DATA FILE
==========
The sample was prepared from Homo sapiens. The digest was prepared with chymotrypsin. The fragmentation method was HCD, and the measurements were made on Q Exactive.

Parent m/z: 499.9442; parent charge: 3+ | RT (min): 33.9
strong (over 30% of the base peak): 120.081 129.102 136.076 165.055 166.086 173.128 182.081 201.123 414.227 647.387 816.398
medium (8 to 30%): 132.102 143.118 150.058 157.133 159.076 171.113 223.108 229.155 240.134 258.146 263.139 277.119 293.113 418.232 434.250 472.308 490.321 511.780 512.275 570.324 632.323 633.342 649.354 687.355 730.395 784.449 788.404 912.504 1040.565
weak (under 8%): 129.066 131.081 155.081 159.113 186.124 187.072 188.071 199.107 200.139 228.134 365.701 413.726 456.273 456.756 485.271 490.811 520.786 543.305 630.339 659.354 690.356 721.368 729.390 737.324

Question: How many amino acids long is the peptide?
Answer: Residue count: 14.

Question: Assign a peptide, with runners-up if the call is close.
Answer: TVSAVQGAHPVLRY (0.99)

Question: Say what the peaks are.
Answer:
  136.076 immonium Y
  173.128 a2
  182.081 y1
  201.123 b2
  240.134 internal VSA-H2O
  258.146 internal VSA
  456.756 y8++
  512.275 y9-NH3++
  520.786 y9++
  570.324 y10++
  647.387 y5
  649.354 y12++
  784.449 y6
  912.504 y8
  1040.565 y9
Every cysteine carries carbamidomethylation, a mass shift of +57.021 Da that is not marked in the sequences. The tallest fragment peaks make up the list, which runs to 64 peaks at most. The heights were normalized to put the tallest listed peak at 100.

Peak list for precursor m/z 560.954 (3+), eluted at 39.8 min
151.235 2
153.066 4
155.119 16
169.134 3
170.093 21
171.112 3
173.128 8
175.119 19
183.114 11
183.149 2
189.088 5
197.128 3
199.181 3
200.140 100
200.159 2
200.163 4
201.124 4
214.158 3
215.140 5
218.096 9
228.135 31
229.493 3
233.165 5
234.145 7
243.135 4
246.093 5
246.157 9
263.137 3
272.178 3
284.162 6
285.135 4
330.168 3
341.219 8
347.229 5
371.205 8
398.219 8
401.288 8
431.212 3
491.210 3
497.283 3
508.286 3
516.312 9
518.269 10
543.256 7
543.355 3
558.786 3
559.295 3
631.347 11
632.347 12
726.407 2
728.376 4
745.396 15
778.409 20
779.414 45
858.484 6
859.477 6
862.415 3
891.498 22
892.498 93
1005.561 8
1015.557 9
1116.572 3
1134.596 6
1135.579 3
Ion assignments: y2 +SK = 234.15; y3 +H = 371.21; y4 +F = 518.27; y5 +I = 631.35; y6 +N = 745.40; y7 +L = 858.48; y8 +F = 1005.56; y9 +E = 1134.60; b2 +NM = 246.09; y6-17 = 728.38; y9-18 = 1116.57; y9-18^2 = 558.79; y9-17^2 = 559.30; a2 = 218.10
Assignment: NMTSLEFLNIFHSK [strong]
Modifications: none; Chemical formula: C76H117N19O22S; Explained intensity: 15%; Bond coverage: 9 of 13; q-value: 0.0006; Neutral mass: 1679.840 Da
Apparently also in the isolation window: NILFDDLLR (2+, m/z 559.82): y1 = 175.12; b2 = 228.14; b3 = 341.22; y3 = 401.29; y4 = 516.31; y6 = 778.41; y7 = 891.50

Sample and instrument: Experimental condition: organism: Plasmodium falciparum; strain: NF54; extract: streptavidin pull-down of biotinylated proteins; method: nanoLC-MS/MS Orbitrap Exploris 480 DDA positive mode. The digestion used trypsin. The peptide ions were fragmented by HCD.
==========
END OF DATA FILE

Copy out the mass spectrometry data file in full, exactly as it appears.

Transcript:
The sample was prepared from Homo sapiens. The digest was prepared with chymotrypsin. The fragmentation method was HCD, and the measurements were made on Q Exactive.

Parent m/z: 499.9442; parent charge: 3+ | RT (min): 33.9
strong (over 30% of the base peak): 120.081 129.102 136.076 165.055 166.086 173.128 182.081 201.123 414.227 647.387 816.398
medium (8 to 30%): 132.102 143.118 150.058 157.133 159.076 171.113 223.108 229.155 240.134 258.146 263.139 277.119 293.113 418.232 434.250 472.308 490.321 511.780 512.275 570.324 632.323 633.342 649.354 687.355 730.395 784.449 788.404 912.504 1040.565
weak (under 8%): 129.066 131.081 155.081 159.113 186.124 187.072 188.071 199.107 200.139 228.134 365.701 413.726 456.273 456.756 485.271 490.811 520.786 543.305 630.339 659.354 690.356 721.368 729.390 737.324

Question: How many amino acids long is the peptide?
Answer: Residue count: 14.

Question: Assign a peptide, with runners-up if the call is close.
Answer: TVSAVQGAHPVLRY (0.99)

Question: Say what the peaks are.
Answer:
  136.076 immonium Y
  173.128 a2
  182.081 y1
  201.123 b2
  240.134 internal VSA-H2O
  258.146 internal VSA
  456.756 y8++
  512.275 y9-NH3++
  520.786 y9++
  570.324 y10++
  647.387 y5
  649.354 y12++
  784.449 y6
  912.504 y8
  1040.565 y9
Every cysteine carries carbamidomethylation, a mass shift of +57.021 Da that is not marked in the sequences. The tallest fragment peaks make up the list, which runs to 64 peaks at most. The heights were normalized to put the tallest listed peak at 100.

Peak list for precursor m/z 560.954 (3+), eluted at 39.8 min
151.235 2
153.066 4
155.119 16
169.134 3
170.093 21
171.112 3
173.128 8
175.119 19
183.114 11
183.149 2
189.088 5
197.128 3
199.181 3
200.140 100
200.159 2
200.163 4
201.124 4
214.158 3
215.140 5
218.096 9
228.135 31
229.493 3
233.165 5
234.145 7
243.135 4
246.093 5
246.157 9
263.137 3
272.178 3
284.162 6
285.135 4
330.168 3
341.219 8
347.229 5
371.205 8
398.219 8
401.288 8
431.212 3
491.210 3
497.283 3
508.286 3
516.312 9
518.269 10
543.256 7
543.355 3
558.786 3
559.295 3
631.347 11
632.347 12
726.407 2
728.376 4
745.396 15
778.409 20
779.414 45
858.484 6
859.477 6
862.415 3
891.498 22
892.498 93
1005.561 8
1015.557 9
1116.572 3
1134.596 6
1135.579 3
Ion assignments: y2 +SK = 234.15; y3 +H = 371.21; y4 +F = 518.27; y5 +I = 631.35; y6 +N = 745.40; y7 +L = 858.48; y8 +F = 1005.56; y9 +E = 1134.60; b2 +NM = 246.09; y6-17 = 728.38; y9-18 = 1116.57; y9-18^2 = 558.79; y9-17^2 = 559.30; a2 = 218.10
Assignment: NMTSLEFLNIFHSK [strong]
Modifications: none; Chemical formula: C76H117N19O22S; Explained intensity: 15%; Bond coverage: 9 of 13; q-value: 0.0006; Neutral mass: 1679.840 Da
Apparently also in the isolation window: NILFDDLLR (2+, m/z 559.82): y1 = 175.12; b2 = 228.14; b3 = 341.22; y3 = 401.29; y4 = 516.31; y6 = 778.41; y7 = 891.50

Sample and instrument: Experimental condition: organism: Plasmodium falciparum; strain: NF54; extract: streptavidin pull-down of biotinylated proteins; method: nanoLC-MS/MS Orbitrap Exploris 480 DDA positive mode. The digestion used trypsin. The peptide ions were fragmented by HCD.